All of which makes Jeremy Corbyn’s one-liner in the Commons today that the government is pursuing neither hard Brexit nor soft Brexit but “chaotic Brexit” ring true.

It all adds to a growing suspicion that the government’s negotiating strategy might be, as Jacqui Smith once quipped of Ed Miliband’s policy review, something of “a pregnant panda – it's been a very long time in the making and no one's quite sure if there's anything in there anyway”.

That’s not the case – but the reality is not much more comforting. The government has long believed, as Philip Hammond put when being grilled by the House of Lords on the issue:

"There's an intrinsic tension here between democratic accountability of the government and effective negotiation with a third party. Our paramount objective must be to get a good deal for Britain. I am afraid will not be achieved by spelling out our negotiating strategy."

That was echoed by Theresa May in response to Corbyn’s claim that the government has no plan for Brexit:

 “We have a plan, which is not to give out details of the negotiation as they are being negotiated”

Are Hammond and May right? Well, sort of. There is an innate tension between democratic accountability and a good deal, of course. The more is known about what the government’s red lines in negotiations, the higher the price they will have to pay to protect. That’s why, sensibly, Hammond, both as Foreign Secretary during the dying days of David Cameron’s government, and now as Chancellor, has attempted to head off public commitments about the shape of the Brexit deal.

But – and it’s a big but – the government has already shown a great deal of its hand. May made three big reveals about the government’s Brexit strategy it in her conference speech: firstly, she started the clock ticking on when Britain will definitely leave the European Union, by saying she will activate Article 50 no later than 31 March 2017. Secondly, she said that Brexit meant that Britain would control its own borders. And thirdly, she said that Brexit meant that Britain would no longer be subject to the judgements of the European Court of Justice.

The first reveal means that there is no chance that any of 27 remaining nations of the European Union will break ranks and begin informal talks before Article 50 is triggered.

The second reveal makes it clear that Britain will leave the single market, because none of the four freedoms – of goods, services, capital or people – can be negotiated away, not least because of the fear of political contagion within the EU27, as an exit deal which allowed the United Kingdom to maintain the three other freedoms while giving up the fourth would cause increased pressure from Eurosceptics in western Europe.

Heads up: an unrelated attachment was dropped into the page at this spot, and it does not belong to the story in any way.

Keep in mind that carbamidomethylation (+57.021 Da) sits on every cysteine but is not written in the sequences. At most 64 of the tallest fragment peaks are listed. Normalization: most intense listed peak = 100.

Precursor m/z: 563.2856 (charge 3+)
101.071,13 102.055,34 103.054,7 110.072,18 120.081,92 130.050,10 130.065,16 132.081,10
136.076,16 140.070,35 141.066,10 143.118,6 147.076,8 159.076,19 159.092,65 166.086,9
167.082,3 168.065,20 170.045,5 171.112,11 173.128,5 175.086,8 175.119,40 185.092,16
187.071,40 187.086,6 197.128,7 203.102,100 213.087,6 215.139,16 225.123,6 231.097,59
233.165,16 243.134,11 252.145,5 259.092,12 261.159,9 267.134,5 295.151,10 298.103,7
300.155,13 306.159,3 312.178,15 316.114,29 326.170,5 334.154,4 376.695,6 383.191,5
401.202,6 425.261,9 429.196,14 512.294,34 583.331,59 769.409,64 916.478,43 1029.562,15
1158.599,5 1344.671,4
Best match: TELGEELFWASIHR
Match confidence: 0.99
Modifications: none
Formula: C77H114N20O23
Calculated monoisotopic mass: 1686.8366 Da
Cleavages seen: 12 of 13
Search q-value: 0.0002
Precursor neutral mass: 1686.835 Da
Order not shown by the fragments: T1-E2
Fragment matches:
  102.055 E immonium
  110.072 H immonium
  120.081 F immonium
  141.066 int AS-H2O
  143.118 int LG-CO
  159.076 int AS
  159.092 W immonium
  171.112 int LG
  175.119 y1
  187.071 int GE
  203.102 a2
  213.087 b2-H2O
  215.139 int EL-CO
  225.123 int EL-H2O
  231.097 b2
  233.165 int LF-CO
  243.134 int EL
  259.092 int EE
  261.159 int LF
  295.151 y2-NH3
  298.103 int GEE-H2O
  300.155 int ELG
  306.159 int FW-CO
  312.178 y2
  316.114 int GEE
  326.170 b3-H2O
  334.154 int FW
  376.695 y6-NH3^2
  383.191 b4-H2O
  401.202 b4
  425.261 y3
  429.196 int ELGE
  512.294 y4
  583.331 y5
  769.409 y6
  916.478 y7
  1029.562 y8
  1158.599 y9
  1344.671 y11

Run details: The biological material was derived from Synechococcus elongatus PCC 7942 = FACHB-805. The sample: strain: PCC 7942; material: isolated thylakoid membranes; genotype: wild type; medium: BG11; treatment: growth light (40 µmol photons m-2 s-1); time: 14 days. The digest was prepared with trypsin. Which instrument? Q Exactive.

And the third reveal makes it equally clear that Britain will leave the customs union as there is no way you can be part of a union if you do not wish to accept its legal arbiter.

So the government has already revealed its big priorities and has therefore jacked up the price, meaning that the arguments about not revealing the government’s hand is not as strong as it ideally would be.

The other problem, though, is this: Theresa May’s Brexit objectives cannot be met without a hard Brexit, with the only question the scale of the initial shock. As I’ve written before, there is a sense that the government might be able to “pay to play”, ie, in exchange for continuing to send money to Brussels and to member states, the United Kingdom could maintain a decent standard of access to the single market.

My impression is that the mood in Brussels now makes this very tricky. The tone coming out of Conservative party conference has left goodwill in short supply, meaning that a “pay to play” deal is unlikely. But the other problem is that, by leaving so much of its objectives in the dark, Theresa May is not really laying the groundwork for a situation where she can return to Britain with an exit deal where Britain pays large sums to the European Union for a worse deal than the one it has now. (By the way, that is very much the best case scenario for what she might come back with.) Silence may make for good negotiations in Brussels – but in terms of the negotiation that may follow swiftly after in Westminster, it has entirely the opposite effect. 

Stephen Bush is special correspondent at the New Statesman. His daily briefing, Morning Call, provides a quick and essential guide to British politics.